Areté / Areta
Manly Virtue

Manhood, excellence, goodness, virtue

Although this ancient Greek word is often translated as "excellence";

it also carries the meaning of Manhood, Virtue, Goodness, Nobility, and Valour.

As UC Berkeley Prof Stephen Miller says in his book Areté: Greek Sports from Ancient Sources,

[Areté] is a word for which we have no simple equivalent in English. Areté includes the concepts of excellence, goodness, manliness, valor, nobility, and virtue. It existed, to some degree, in every ancient Greek and was, at the same time, a goal to be sought and reached for by every ancient Greek.

What's important for us to understand is that the word and concept of areté, which is one of the most important in ancient Greek culture, derives from Ares, the Greek God of War, the Warrior God --

as is explained in Liddell and Scott's Ancient Greek Lexicon:

From the same root [ARES] comes areté ... the first notion of goodness being that of manhood, bravery in war; cf. Lat. virtus.

And, Liddell and Scott re-inforce that point by saying that areté is

goodness, excellence, of any kind, esp. of manly qualities, manhood, valour, prowess, Hom., Hdt. (like Lat. vir-tus, from vir).

Which means that for the Greeks, Fighting and Fighting Spirit -- Manhood -- are core to Excellence.

And thus to Virtue.

Further, in his Symposium, Plato argues that male-male Eros is the Love of Areté.

Which means that Eros is, at least on one level, the Love of Fighting Spirit.

The Love of Manhood.

Moreover, Xenophon, in *his* Symposium, presents Sokrates as making a similar argument:

But as for you, Callias, all the city knows that you are in love with Autolycus, [a recent victor in pankration], and so, I think, do a great many men from abroad. The reason for this is the fact that you are both sons of distinguished fathers and are yourselves in the public eye.

Now, I have always felt an admiration for your character, but at the present time I feel a much keener one, for I see that you are in love with a person who is not marked by dainty elegance nor wanton effeminacy, but shows to the world physical strength and stamina, virile courage [andreia -- manliness, manhood, manly spirit] and sobriety [sophrosyne -- self-control]. Setting one's heart on such traits gives an insight into the lover's character.

"physical strength and stamina, virile courage and sobriety" --

And the words translated as "virile courage" and "sobriety" actually just mean --

"manliness" -- the ability and willingness to fight -- and "self-control" --


And the great classicist Werner Jaeger, in his magisterial Paideia: The Ideals of Greek Culture, says that "Areté denotes the strength and skill of a warrior or athlete, and above all his heroic valour."

His Heroic Valour -- His Fighting Manhood.

And, following Plato, Jaeger links Male Eros -- that is, the Love of Man for Man -- to the Love for Areté:

It is very significant that the first time we have an opportunity of studying the Dorian [Spartan] aristocracy closely we should find that homosexual love is the ruling motive in their character.


It is, after all, easy to understand how a passionate admiration of noble bodies and balanced souls could spring up in a race which for countless years had prized physical prowess and spiritual harmony as the highest good attainable by man, and which had striven by grave and ceaseless rivalry, by exertion involving the utmost energies of mind and body alike, to bring those qualities to the greatest possible perfection. Men who loved the possessors of those enviable qualities were moved by an ideal, the love for areté. Lovers who were bound by the male Eros were guarded by a deeper sense of honour from committing any base action, and were driven by a nobler impulse in attempting any honourable deed.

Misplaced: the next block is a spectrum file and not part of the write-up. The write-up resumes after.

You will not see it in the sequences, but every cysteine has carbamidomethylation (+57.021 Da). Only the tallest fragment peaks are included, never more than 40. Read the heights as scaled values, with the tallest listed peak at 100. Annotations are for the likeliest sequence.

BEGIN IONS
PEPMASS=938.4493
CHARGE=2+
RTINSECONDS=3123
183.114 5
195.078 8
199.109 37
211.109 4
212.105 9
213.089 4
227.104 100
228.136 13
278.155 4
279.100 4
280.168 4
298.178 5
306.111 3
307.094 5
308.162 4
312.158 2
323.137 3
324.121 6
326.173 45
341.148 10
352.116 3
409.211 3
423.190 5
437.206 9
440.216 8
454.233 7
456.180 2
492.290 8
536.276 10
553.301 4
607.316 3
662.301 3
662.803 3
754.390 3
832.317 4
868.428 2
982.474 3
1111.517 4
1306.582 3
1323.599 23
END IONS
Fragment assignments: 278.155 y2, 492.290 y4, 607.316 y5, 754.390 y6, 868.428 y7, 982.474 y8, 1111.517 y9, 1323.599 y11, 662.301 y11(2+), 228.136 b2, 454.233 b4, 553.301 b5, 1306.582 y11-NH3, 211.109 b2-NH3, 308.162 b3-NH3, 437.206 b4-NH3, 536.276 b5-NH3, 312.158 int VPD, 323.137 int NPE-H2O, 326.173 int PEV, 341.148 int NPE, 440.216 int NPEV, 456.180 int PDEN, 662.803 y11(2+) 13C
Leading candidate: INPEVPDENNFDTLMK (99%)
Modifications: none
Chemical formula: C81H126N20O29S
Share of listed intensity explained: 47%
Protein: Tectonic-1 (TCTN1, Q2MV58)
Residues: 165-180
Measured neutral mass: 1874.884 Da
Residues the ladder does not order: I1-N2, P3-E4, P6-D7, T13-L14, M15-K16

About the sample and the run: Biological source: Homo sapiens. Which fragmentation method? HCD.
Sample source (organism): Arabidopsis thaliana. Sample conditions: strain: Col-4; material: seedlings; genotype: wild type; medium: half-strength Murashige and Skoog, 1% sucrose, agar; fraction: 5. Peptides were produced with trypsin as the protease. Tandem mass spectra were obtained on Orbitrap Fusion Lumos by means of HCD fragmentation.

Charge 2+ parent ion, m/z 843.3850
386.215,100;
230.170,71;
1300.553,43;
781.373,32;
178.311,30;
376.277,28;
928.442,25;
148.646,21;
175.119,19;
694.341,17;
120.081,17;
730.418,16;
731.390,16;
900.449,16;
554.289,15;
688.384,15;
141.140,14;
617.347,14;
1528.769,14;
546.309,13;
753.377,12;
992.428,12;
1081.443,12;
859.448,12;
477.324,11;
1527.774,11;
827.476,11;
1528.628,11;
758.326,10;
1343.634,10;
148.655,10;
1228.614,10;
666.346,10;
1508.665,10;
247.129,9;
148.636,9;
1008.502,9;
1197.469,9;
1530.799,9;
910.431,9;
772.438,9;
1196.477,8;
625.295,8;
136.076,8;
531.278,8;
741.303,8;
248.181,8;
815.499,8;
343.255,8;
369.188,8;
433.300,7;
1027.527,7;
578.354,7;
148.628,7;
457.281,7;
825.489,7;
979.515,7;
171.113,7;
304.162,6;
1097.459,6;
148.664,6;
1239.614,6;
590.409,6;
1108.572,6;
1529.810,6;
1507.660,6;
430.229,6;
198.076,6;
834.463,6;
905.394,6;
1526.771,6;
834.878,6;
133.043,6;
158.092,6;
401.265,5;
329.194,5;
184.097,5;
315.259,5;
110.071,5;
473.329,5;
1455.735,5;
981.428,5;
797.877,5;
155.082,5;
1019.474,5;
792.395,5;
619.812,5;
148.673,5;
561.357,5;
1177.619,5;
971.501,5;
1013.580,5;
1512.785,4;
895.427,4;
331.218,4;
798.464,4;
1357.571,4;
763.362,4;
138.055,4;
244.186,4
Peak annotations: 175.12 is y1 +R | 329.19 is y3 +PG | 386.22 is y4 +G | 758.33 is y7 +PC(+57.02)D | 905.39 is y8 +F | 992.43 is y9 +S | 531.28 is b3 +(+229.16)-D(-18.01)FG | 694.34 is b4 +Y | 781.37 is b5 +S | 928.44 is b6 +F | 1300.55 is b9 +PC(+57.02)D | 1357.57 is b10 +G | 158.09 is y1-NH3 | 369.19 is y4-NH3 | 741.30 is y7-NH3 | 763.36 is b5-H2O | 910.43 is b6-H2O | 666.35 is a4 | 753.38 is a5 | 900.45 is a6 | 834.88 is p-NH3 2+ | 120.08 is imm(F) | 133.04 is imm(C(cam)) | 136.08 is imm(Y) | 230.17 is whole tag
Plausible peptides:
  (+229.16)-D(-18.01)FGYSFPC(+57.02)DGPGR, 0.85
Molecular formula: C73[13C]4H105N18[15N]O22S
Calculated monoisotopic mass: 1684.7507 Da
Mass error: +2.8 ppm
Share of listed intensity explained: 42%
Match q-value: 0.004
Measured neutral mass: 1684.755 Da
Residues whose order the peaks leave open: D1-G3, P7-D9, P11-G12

The Spartan state deliberately made Eros [male-male love] a factor, and an important factor, in its agogé.

"Men who loved the possessors of those enviable qualities [-- "noble bodies and balanced souls" -- "physical prowess and spiritual harmony" -- ] were moved by an ideal, the love for areté."

The Love for Manhood.

Indeed, Jaeger, referring to nude Greek athletics and the ideals of the Dorian Greek aristocracy, speaks explicitly of "Men struggling to bring their Manhood to perfection."

Men Struggling
to bring their Manhood
to Perfection


Among the Greeks, Areté, often translated as Virtue, Goodness, or Excellence, reduces to --


Fighting Manhood.

That ancient Greek ideal is, to be sure, a conception of Manhood which we have lost -- a Moral Manhood, a Virtuous Virility.

But that's our loss.

To the Greeks, "moral" and "virtuous" went without saying.

Which is why:

Among the Greeks, Areté, often translated as Virtue, Goodness, or Excellence, reduces to --


Because, as Liddell and Scott say,

the first notion of goodness [is] that of manhood, bravery in war; cf. Lat. virtus.

The first notion of Goodness -- is Manhood.

Finally, Areté is both Manhood and an Ideal of Manhood.

Areté was and remains an Ideal of Manhood, of Manly Excellence, Manly Goodness, and Manly Moral Beauty -- which *every* Man spends a lifetime Fighting to achieve.

Classicist CM Bowra:

The aristocratic ideal of manhood was wide and generous. It did not restrict "goodness" to a specific field of behavior, but simply expected a man to be in every sense a man.

In The Man2Man Alliance, we too expect a Man to be in every sense -- a Man.

See also:

Agogé; Agon; and Athlos.

And these Man2Man Alliance articles:

AGOGE IV: Excellence, Honor, and the Molding of Men;

AGOGE VI: The Strife of Valour: Austerity and Equality at Sparta; and

AGOGE VII: Two Spearmen.

And, most importantly,

MANHOOD : A Reductional, Functional, Teleological, Incantational, and, above all, Sanctional -- Lexicon.

© Copyright 2016 by Bill Weintraub.
All rights reserved.